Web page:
Botanical supplier Martin Bauer commits to reducing climate change – podcastBotanical supplier Martin Bauer commits to reducing climate change – podcast
With supply chains in 80 countries that employ 300,000 people, the company can make a difference to end poverty, hunger and more, per Randy Kreienbrink, VP of marketing.
Martin Bauer, with its global reach providing more than 200 botanical ingredients to the tea, food, beverage, dietary supplement and animal nutrition industries, has committed to several sustainability goals, including tackling climate change, poverty and global hunger. All these goals and more are outlined in its Sustainability Report, released in February 2020.
Per the Sustainability Report, Martin Bauer promised to purchase 56% of its major botanicals through certified supply chains and to follow Sustainable Development Goals (SDG) set forth by the SDG Compass.
In this podcast, Randy Kreienbrink, vice president of marketing, Martin Bauer Group, talks with Sandy Almendarez, content director, Informa Markets, about the company’s sustainability goals, including:
The importance of supplement and functional food ingredient companies committing to sustainability and transparency.
The six priority goals for Martin Bauer and how the company will achieve them.
The partnerships that are necessary for Martin Bauer to meet its goals.
This podcast was recorded on Wednesday, March 4, when the gravity of COVID-19 was just hitting the U.S. Kreienbrink references travel restrictions the company was taking “today,” meaning the time of recording in early March.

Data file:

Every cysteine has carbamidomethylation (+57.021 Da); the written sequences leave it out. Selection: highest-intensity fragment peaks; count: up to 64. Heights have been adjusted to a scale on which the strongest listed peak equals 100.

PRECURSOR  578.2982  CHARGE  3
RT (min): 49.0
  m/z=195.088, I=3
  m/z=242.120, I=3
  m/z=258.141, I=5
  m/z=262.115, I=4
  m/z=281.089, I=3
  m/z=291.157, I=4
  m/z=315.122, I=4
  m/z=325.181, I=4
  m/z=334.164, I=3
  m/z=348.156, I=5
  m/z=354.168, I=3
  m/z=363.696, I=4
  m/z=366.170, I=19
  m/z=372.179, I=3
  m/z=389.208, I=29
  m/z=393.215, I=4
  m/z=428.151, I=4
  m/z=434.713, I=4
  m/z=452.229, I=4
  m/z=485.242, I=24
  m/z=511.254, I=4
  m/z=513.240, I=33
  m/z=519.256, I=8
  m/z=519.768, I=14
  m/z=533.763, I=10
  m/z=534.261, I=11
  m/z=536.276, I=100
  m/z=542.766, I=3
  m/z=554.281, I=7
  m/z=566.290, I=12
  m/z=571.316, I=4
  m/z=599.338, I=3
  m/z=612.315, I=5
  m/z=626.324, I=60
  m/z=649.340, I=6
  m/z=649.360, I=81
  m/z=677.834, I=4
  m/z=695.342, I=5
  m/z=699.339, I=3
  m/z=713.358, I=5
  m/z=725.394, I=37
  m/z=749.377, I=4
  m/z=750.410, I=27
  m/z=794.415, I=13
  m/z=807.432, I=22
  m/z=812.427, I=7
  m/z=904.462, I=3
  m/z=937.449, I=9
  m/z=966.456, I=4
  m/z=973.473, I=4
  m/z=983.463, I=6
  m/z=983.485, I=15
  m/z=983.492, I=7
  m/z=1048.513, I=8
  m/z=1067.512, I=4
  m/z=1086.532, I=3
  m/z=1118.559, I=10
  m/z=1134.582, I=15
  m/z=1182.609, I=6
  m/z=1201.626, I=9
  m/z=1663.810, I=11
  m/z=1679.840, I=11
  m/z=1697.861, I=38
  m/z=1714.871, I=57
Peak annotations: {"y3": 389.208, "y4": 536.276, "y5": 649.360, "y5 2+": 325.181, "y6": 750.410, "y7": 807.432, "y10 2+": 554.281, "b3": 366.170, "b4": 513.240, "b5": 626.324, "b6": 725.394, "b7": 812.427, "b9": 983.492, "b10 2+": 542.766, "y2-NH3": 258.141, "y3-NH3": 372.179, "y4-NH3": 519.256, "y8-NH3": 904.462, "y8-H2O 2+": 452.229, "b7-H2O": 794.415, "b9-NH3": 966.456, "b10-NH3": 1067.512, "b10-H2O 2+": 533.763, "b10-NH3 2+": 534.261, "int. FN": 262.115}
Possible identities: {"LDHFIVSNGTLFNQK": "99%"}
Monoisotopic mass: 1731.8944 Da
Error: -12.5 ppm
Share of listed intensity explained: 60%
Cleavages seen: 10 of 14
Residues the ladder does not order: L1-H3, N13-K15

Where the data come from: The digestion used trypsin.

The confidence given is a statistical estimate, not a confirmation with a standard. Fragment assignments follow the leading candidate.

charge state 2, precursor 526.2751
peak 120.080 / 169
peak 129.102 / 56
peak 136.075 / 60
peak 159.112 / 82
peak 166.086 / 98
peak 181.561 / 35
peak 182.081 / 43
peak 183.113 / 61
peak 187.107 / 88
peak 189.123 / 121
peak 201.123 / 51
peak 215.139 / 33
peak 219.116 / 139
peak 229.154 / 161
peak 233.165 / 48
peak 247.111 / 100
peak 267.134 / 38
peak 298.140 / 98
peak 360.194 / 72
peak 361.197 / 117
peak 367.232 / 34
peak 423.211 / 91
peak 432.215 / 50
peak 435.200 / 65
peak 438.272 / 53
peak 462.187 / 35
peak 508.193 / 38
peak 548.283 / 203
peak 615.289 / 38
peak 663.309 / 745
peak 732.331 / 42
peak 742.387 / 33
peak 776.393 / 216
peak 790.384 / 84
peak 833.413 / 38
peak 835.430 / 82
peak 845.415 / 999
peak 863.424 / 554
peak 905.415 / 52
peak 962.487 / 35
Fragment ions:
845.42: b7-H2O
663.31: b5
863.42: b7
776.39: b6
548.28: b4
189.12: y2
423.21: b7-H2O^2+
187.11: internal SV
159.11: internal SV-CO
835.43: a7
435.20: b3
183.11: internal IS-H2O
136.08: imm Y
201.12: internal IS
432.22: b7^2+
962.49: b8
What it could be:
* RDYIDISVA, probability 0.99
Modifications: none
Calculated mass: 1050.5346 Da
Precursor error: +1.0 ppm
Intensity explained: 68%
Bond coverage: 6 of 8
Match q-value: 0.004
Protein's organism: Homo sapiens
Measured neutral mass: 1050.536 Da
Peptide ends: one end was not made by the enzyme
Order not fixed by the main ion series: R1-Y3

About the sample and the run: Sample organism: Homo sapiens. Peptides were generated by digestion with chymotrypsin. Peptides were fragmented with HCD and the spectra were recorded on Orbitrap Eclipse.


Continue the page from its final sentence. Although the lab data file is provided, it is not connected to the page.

Sandy Almendarez, content director, Informa Markets: Hi and welcome to a Healthy Insider Podcast. I am Sandy, and on the phone, I have Randy Kreienbrink, who is the vice president of marketing at the Martin Bauer Group. Hi, Randy.
Randy Kreienbrink, vice president of marketing, Martin Bauer Group: Hello, Sandy, it's a pleasure to be here today.
Almendarez: I'm really excited to have this podcast with you. We are going to be covering a sustainability report that your company recently released. Randy has more than 30 years’ experience in the food sciences industry. He has an educational background in biotech and food science, and he has held positions ranging from food chemist to various sales and marketing positions with food, flavor and ingredient companies. His current company, the Martin Bauer Group, is a botanical supplier for the tea, food, beverage, dietary supplement and animal nutrition industries.
It recently established 17 sustainable development goals to reach by 2030 designed to eradicate extreme poverty and preserve our ecosystem. And this is all outlined in its recent sustainability report.
The Martin Brauer group, with its acquisition of BI a year ago, sources more than 200 botanicals from over 80 countries through supply chains that employ more than a 300,000 people. So, it has quite an impact.
Randy, why is it important for ingredient suppliers to release things like the sustainability report, and what should finish product brands be looking for in these documents?